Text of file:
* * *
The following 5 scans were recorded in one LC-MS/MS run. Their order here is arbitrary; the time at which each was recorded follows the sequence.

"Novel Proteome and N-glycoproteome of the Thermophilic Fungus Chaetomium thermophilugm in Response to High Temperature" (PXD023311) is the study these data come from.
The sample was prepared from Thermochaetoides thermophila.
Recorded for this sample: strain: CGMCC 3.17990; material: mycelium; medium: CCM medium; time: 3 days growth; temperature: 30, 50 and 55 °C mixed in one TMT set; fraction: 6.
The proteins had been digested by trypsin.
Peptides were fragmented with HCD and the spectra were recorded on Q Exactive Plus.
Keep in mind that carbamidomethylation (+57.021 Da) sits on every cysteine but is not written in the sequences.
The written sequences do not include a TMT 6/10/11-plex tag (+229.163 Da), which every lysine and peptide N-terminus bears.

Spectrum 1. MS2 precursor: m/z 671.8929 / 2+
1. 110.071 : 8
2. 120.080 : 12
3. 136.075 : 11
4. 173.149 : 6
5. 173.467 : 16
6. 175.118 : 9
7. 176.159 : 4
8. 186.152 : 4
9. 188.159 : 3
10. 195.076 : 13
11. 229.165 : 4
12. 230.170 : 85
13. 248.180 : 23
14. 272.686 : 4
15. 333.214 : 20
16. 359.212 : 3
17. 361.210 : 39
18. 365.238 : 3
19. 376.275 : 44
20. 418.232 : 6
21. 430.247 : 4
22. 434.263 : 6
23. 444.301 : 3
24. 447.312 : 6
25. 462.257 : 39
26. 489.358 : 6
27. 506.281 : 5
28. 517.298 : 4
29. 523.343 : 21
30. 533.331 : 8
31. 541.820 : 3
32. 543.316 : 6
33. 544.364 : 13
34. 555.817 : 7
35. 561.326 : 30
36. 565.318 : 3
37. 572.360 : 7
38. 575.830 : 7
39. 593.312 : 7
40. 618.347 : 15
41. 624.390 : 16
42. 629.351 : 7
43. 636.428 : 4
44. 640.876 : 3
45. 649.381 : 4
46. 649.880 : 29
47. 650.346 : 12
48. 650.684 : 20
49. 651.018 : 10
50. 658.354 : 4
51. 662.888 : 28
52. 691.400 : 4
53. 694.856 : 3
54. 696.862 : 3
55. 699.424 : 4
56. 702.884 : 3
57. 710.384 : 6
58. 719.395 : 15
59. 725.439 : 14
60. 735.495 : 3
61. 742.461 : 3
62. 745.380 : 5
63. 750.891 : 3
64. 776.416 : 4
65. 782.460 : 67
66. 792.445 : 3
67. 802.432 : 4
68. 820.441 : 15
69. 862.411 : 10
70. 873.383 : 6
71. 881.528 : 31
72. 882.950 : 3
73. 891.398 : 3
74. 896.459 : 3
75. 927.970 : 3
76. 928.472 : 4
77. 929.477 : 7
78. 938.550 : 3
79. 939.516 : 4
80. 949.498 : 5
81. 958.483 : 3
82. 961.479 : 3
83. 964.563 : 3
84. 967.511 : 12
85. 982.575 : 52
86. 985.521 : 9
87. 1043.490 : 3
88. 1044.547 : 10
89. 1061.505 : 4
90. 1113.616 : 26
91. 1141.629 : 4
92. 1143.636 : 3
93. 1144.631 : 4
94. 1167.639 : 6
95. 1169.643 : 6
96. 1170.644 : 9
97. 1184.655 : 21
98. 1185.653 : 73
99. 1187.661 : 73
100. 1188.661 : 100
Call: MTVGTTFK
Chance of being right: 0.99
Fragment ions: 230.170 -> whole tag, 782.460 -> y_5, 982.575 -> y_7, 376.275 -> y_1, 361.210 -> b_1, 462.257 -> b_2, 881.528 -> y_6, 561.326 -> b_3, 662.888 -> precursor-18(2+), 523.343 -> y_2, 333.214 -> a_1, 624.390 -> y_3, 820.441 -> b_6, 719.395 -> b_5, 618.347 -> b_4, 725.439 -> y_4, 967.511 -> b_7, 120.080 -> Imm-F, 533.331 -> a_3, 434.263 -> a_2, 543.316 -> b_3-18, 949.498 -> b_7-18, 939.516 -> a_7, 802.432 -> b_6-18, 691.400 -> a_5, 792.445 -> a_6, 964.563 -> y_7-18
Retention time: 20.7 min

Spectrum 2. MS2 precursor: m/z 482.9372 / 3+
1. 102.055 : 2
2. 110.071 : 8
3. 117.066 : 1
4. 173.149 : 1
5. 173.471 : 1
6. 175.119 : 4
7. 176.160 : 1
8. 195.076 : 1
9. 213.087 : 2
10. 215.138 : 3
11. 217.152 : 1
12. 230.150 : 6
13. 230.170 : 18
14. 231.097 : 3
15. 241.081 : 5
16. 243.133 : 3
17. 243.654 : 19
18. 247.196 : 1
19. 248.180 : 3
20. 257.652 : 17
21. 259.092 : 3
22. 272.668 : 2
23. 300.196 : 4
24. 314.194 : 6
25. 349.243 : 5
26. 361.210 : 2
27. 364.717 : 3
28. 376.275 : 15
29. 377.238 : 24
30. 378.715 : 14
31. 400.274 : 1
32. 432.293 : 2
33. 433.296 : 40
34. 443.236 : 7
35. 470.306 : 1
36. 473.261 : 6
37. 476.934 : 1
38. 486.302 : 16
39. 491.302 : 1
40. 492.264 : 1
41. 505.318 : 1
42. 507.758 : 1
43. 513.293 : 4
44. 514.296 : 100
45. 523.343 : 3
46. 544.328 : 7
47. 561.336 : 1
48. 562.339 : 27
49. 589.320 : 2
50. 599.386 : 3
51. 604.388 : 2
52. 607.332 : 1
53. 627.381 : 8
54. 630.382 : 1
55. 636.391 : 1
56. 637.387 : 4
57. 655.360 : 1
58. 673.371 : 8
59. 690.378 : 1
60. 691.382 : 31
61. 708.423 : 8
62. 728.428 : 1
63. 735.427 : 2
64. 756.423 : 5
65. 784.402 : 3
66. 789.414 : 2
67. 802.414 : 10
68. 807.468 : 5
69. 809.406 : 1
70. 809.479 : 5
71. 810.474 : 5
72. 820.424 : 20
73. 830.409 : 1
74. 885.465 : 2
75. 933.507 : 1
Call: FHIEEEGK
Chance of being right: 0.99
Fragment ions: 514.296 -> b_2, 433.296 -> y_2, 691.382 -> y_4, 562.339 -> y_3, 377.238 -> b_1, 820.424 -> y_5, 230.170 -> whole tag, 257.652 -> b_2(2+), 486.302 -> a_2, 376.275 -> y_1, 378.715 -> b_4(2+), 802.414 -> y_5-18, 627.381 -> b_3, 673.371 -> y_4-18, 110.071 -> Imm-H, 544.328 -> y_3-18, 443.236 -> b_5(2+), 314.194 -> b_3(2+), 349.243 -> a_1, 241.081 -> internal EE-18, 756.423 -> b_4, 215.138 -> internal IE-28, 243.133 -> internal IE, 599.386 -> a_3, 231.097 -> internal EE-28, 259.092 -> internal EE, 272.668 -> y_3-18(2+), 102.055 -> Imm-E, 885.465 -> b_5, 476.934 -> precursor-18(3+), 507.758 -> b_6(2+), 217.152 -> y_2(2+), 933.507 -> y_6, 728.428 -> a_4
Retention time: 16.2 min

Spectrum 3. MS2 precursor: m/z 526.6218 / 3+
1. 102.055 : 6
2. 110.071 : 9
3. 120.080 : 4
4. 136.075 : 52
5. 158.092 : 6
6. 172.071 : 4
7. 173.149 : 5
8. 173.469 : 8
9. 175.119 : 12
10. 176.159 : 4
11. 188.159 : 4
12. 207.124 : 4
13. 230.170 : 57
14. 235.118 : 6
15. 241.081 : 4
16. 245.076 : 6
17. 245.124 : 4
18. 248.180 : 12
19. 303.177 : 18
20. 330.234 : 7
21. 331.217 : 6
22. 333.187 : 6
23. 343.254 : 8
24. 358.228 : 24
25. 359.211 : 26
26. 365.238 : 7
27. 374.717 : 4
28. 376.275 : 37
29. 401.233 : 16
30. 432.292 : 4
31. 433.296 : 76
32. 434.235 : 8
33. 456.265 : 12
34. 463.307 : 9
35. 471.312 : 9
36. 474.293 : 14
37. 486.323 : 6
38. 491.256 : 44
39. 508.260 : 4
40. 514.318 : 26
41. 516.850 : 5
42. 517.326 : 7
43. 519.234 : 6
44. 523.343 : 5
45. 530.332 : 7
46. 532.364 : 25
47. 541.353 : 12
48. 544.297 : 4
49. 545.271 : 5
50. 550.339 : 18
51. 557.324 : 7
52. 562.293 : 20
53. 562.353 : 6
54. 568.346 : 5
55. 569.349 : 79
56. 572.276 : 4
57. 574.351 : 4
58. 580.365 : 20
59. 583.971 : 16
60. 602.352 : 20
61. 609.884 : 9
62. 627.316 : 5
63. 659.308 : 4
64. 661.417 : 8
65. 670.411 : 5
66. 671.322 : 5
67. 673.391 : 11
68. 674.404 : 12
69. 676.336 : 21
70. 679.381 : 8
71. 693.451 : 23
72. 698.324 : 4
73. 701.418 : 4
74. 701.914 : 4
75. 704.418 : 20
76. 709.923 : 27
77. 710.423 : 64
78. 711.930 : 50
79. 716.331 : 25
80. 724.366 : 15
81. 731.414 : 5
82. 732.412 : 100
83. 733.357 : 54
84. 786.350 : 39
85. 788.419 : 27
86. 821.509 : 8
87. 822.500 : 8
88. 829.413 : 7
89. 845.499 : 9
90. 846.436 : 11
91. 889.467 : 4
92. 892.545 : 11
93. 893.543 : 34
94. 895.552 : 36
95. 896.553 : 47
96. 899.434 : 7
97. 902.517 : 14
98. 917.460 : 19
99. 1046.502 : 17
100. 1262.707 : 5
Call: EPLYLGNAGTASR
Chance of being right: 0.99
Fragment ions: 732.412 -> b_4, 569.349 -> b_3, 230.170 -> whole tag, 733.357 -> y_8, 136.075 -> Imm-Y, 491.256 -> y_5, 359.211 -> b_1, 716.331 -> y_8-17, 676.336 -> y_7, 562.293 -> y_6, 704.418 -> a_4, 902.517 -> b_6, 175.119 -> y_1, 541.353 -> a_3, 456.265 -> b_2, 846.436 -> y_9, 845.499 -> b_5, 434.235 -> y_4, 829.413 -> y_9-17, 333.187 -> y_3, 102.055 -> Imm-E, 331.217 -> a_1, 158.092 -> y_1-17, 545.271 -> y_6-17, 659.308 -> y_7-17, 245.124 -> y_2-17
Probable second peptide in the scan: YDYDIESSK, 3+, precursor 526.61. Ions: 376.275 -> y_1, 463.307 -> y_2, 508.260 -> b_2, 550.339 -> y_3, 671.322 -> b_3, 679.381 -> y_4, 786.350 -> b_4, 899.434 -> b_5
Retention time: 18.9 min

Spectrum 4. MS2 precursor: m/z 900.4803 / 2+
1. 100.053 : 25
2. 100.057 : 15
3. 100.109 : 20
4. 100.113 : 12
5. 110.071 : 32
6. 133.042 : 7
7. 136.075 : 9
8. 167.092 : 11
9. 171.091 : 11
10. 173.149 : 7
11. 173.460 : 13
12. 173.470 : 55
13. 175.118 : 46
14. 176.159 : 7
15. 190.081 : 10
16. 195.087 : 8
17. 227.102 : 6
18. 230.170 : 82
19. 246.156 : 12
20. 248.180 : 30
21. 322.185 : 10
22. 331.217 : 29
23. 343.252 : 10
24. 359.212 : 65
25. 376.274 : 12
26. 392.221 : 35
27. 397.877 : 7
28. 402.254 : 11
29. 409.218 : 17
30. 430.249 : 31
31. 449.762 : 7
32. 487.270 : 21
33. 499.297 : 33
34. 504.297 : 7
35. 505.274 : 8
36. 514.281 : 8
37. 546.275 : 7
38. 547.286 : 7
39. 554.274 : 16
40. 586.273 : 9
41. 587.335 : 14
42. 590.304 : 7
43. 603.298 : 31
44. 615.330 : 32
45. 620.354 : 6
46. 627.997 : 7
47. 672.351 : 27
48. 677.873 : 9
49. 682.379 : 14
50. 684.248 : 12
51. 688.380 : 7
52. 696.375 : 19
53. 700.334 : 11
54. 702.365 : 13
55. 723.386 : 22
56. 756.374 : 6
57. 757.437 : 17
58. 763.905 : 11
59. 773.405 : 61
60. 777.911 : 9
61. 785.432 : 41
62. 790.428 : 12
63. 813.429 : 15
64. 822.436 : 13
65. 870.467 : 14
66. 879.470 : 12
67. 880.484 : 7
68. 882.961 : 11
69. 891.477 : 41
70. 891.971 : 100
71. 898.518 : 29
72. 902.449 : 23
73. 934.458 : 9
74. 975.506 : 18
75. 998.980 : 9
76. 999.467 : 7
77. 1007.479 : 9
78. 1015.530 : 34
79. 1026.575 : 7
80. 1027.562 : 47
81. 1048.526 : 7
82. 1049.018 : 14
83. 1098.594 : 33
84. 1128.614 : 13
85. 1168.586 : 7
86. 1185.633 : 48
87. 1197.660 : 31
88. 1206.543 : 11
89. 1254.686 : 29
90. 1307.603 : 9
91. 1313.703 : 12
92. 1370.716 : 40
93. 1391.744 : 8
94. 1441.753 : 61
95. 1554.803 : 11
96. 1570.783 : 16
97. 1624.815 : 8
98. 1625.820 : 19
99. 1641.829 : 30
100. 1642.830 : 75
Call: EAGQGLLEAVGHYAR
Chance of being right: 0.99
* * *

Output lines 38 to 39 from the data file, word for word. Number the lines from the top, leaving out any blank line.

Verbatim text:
29. 523.343 : 21
30. 533.331 : 8